Australia’s ability to compete with other nations in a technology-enabled world is declining, according to a report recently released by the Committee for Economic Development of Australia (CEDA).
In 2019 Australia dropped to 14th on the global league table of digital competitiveness, down from 13th last year and ninth in 2015.
The results, from the World Digital Competitiveness rankings compiled by the Swiss-based International Institute for Management Development, show that Australia is becoming complacent in areas such as science education, information and communication infrastructure, and digital literacy.
What is digital competitiveness?
Digital competitiveness is a standardised measure of a country’s ability to develop cutting-edge digital technologies as well as its willingness to invest in research and development (R&D) and promote digital literacy training to create new knowledge, all of which are key drivers for economic development.
Proactive countries put money and effort into this process, regarding it as nation-building that hedges against future uncertainty. These countries score highly in the rankings. Countries further down the list tend to be reactive, sitting back and letting others go first.
In what areas are we behind?
The overall digital competitiveness score has three components: knowledge, technology, and future readiness.
Australia’s scores across these categories show we need to try much harder in future readiness. Our scores are also falling in the sub-categories of adaptive attitudes, business agility, and IT integration.
In a field of 63 countries, Australia comes 44th on current digital and technological skills and employers’ willingness to train their staff in these areas.
Which countries are doing it right?
The top ten countries in 2019 are the United States, Singapore, Sweden, Denmark, Switzerland, Netherlands, Finland, Hong Kong, Norway, and South Korea.
Looking at the strategic approach of the top five, all emphasise knowledge generation, but beyond that there are different approaches to digital competitiveness. The US and Sweden put equal emphasis on knowledge generation, creating a conducive environment for technology development, and fostering a willingness to innovate. Singapore, Denmark and Switzerland each place heavier emphasis on one or two of the factors.
More STEM graduates
At 53rd place, Australia ranks abysmally in the proportion of our university graduates in science and mathematics – the people who do research and development now and will continue to do it in the future. Our universities are among the best in the world, so that is not the problem. If jobs for these graduates existed, universities would be meeting the demand.
Australia’s information and communication technologies, including internet infrastructure, also score very poorly at 54th. This will not surprise the many Australian businesses and individuals who put up with slow, patchy internet connections. With more computing services and data moving into the cloud, fast internet is essential.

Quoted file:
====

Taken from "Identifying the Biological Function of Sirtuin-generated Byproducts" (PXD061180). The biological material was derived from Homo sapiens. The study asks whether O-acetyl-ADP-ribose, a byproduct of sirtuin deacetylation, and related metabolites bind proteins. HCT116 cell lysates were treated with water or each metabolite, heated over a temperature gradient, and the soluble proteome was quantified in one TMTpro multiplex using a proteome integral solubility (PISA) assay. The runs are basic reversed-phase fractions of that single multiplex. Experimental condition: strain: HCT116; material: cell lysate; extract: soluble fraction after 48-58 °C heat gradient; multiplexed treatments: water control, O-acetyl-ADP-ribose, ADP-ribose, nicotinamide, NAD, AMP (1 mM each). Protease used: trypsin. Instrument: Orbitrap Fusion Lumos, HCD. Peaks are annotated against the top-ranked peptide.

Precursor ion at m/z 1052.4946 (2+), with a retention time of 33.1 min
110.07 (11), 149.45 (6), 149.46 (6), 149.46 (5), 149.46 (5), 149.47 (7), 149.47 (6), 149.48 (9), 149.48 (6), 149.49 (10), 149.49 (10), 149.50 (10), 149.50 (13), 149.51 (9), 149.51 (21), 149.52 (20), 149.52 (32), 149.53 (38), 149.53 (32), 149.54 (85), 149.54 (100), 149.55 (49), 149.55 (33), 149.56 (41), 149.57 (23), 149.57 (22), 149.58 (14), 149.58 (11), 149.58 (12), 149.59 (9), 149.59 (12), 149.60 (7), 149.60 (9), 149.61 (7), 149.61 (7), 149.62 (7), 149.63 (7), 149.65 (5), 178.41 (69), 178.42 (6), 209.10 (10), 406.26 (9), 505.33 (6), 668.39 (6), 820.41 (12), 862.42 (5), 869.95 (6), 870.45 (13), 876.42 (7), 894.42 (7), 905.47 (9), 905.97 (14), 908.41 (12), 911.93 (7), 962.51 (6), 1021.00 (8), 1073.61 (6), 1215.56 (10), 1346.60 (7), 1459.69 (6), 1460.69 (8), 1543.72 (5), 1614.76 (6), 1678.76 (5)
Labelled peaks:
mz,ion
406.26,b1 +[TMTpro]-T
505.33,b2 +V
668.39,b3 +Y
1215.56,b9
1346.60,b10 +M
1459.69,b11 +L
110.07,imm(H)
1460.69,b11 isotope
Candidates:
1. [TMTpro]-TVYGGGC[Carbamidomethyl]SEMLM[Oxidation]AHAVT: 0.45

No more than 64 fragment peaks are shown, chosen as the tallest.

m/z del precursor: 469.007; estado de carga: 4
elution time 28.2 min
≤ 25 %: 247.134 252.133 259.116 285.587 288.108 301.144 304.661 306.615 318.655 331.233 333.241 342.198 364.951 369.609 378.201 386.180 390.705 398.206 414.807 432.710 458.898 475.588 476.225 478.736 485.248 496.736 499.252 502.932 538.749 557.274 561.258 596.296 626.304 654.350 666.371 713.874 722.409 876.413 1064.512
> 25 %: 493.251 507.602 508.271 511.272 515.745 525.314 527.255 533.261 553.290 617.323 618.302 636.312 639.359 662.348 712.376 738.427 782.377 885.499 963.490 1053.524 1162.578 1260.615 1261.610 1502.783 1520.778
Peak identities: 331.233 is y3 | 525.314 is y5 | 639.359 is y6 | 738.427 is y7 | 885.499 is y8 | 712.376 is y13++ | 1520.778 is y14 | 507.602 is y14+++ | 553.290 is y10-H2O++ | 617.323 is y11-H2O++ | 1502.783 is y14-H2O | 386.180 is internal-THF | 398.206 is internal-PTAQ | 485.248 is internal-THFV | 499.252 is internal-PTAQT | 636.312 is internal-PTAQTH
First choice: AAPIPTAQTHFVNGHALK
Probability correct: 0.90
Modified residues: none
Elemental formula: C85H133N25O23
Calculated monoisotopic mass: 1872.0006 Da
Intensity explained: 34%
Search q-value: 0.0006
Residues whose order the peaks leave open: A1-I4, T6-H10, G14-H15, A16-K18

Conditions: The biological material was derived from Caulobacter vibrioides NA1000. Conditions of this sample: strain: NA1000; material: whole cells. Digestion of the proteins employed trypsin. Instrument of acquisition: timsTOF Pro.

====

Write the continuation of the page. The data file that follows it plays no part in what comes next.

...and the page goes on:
The news is not all bad though. Australia rates highly as a desirable destination for international students. It also scores well on digital access to government services, and ease of starting a business.
Why is Australia slipping?
Australia has grown complacent in certain areas, and we have been unwilling to invest sufficiently in building our digital capability in the areas mentioned. “Sufficient” is the key word. The fact that we are falling behind other countries means we cannot say we are investing enough.
The CEDA report indicates that one key reason for the investment shortfall is the disparity between the public’s and employers’ perspectives on how much it is needed. Industry sees a greater need than the general public does, but government policy tends to align with public sentiment for electoral reasons.
Funding is limited and there are many voices competing for a share of government spending. It is the squeaky wheel that gets the oil.
Building digital capability
Nation-building projects at scale need a coordinated approach across public and private sectors. Building the physical infrastructure to meet future needs is no different in principle to building the nation’s digital capabilities, which includes creating the communication technology, the means to develop new knowledge and ways of applying it to good effect. This is no less important than roads, power stations and hospitals for the nation’s future.
A national conversation
Australia needs to have a long conversation in national, state and local forums about the importance of investing in our digital future. We need to talk about all the ways R&D can benefit the Australian community, and why businesses need to embrace cutting-edge technology.
If we don’t get consensus on staying competitive we will fall further and further behind as more proactive countries accelerate their efforts. In time the economy will suffer, unemployment will rise and quality of life decline. It is no legacy to leave our children.
We are indeed a lucky country with our resources, but that will take us only so far in the 21st century. For the sake of future generations, we have to make a new kind of luck and level up our digital game.
David Tuffley – Senior Lecturer in Applied Ethics & CyberSecurity, Griffith University
This article was first published in